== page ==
It’s a new year and I’ve got a cool HASTAC Fellowship, so I’ve decided to add a blog component to my website to occasionally write about cool stuff related to my research, digital humanities, and mapping. I’ll be kicking this all off with a somewhat personal post. Those who have followed my personal travel blog from Russia might know of my brush with fate and how I was able to reconnect with part of my family that we hadn’t really been in contact with since my grandmother, her sisters, and her parents were evacuated by the British during the Russian Civil War. At least one member of my grandmother’s mother’s family remained in Simferopol, Crimea, and became a known Soviet poet, one who was the first to witness and write about the Holocaust. There’s actually a fantastic book written about him. I last saw his daughter in Moscow in July and again in October of 2017.
After my grandmother, her parents, and her sister came to America, my great-uncle was born. He passed away about a year ago and my father brought us some of the pictures and letters, which he had kept from his parents. It seems that my grandmother’s father’s family remained around present-day Ukraine. Some stayed in Kiev, others in Berdichev. Being a historian and the only living member of the family that speaks Russian, I was intrigued to look at the photos and letters. However, it soon became apparent that my knowledge of the history would become depressing.
One of the items that was most shocking was a photograph of the extended family. The bottom of the photo has a caption saying that Isaac was killed at the factory. The back of the photo, though, was much more troubling. It says that it was taken in Berdichev in 1923. Upon reading that, I immediately had a pit in my stomach. Berdichev was one of the major sites of the Holocaust, where the majority of the city’s Jewish population was exterminated. It is highly likely that all of those pictured perished.
A subsequent letter from 1948 between my great-grandparents and one relative from Kiev alludes to the toughness of the war. The author, Inda, notes that she had received a letter two years before, and only just found the time to write back. She states that her family was doing much better after the war, but that “it is painful to write about the others” and that “due to the officer beasts, many in the family perished.” Most in the Western world don’t understand the toll of the Second World War on the Soviet Union. 27 million Soviet citizens perished during the war, 2 million of whom were Jews in the Holocaust. It is not an exaggeration to say that every Soviet family was touched by the war and lost at least one person. While I had suspected some of this, I had never known the extent. Indeed, my own extended family suffered losses during the war.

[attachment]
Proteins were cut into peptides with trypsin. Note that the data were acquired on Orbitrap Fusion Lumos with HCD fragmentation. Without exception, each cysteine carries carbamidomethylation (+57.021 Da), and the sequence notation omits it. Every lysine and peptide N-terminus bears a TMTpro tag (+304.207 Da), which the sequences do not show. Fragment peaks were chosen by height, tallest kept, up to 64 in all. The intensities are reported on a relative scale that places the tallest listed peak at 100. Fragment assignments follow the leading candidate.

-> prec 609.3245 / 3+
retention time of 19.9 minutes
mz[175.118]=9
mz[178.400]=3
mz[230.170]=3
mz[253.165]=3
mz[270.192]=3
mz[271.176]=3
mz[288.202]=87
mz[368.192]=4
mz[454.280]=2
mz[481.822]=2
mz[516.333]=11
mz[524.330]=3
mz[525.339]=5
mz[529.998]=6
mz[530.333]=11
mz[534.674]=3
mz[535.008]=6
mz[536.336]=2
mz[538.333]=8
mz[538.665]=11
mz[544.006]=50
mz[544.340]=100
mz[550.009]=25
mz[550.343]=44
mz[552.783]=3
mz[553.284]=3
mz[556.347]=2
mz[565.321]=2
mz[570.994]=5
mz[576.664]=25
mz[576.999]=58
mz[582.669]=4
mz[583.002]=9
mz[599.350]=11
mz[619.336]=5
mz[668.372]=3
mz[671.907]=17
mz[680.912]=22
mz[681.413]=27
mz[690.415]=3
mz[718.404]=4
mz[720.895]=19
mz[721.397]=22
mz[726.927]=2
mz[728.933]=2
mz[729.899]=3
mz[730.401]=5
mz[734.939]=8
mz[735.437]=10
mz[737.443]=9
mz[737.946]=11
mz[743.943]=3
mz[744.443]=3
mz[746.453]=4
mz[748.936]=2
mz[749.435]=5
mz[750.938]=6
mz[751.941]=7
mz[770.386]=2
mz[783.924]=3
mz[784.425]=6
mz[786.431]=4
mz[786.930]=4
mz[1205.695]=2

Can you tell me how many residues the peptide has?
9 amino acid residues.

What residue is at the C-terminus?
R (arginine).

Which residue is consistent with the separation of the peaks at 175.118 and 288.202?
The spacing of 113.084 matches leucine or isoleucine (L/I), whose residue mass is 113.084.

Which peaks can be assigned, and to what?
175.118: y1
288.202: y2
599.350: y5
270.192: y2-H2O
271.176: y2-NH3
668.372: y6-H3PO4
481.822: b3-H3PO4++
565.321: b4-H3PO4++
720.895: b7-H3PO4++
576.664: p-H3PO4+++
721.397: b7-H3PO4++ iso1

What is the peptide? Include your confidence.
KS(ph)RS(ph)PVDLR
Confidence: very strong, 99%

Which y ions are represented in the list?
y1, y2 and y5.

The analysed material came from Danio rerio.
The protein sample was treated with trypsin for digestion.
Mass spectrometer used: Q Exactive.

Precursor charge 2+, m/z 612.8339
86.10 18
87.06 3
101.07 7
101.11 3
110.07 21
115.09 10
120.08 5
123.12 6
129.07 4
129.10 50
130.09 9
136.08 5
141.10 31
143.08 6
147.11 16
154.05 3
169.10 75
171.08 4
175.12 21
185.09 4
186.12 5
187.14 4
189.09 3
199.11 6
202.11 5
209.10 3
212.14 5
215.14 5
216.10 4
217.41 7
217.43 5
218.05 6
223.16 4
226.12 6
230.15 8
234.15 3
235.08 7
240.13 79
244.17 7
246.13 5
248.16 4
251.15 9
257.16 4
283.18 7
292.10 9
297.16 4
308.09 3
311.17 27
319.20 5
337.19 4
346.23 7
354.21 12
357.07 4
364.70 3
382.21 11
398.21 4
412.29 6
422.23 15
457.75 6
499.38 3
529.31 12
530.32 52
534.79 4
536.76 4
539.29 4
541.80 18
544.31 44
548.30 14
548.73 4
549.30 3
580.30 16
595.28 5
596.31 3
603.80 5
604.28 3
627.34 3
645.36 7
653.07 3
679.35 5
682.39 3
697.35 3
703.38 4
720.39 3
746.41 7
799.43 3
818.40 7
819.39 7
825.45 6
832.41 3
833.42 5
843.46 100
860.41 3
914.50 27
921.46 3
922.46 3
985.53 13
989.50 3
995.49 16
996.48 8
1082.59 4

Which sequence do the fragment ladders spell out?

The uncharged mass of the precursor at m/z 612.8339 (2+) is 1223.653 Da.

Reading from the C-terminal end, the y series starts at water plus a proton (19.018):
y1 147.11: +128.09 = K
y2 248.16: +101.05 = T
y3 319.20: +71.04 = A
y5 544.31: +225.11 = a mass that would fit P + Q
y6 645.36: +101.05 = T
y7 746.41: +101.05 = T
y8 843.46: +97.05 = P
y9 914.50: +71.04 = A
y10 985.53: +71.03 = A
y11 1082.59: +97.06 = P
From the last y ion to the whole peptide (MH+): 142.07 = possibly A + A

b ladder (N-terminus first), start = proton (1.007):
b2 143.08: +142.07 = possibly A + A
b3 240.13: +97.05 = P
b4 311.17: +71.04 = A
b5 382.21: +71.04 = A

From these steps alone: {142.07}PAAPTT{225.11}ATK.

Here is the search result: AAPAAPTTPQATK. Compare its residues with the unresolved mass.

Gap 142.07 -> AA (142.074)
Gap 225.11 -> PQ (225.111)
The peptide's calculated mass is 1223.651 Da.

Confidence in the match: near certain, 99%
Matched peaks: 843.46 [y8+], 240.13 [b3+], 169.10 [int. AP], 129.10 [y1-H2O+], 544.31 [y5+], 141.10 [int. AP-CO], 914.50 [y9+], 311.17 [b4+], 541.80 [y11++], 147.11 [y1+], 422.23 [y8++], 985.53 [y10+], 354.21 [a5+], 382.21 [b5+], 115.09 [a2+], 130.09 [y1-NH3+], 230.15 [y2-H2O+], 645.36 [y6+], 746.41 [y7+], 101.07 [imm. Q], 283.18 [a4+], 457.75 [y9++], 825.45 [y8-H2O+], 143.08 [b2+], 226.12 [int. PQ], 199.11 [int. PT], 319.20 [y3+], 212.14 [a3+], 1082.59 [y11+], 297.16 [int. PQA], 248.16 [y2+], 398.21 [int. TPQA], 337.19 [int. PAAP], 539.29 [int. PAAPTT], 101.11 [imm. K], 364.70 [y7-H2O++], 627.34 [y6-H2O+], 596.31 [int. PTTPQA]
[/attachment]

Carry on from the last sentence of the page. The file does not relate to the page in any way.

This brings me to my connection between my personal life and my research. For the past few years, I have worked as a teaching assistant for a course on genocide and weapons of mass destruction. One year, we read Father Patrick DesBois’s The Holocaust By Bullets, which chronicles the Holocaust in Eastern Europe, primarily in the territory of the Soviet Union, beyond the major deathcamps such as Auschwitz or Treblinka. Unlike at those camps, where killing was mechanized and impersonal, the vast majority of the executions in Soviet territories was by cruder, personal means such as shootings. Berdichev was one of these sites. While using Father DesBois’s book, I found out about his interactive mapping project, as I was embarking upon my own work with German prisoner of war camps. I consider Father DesBois’s map of the Holocaust by Bullets to be one of the best interactive mapping projects I have ever come across. In addition to plotting the extermination sites, each location features information from relevant archival sources, either German or Soviet, as well as testimonies from those who remained. Anyone interested in historical GIS, digital humanities, the Holocaust, or the history of World War II should know of this resource. This mapping project quickly and easily conveys the magnitude of the exterminations. It also readily illustrates the human toll of the Second World War on the Eastern Front. More work of a similar nature should be done to visualize the economic and human destruction of the Second World War.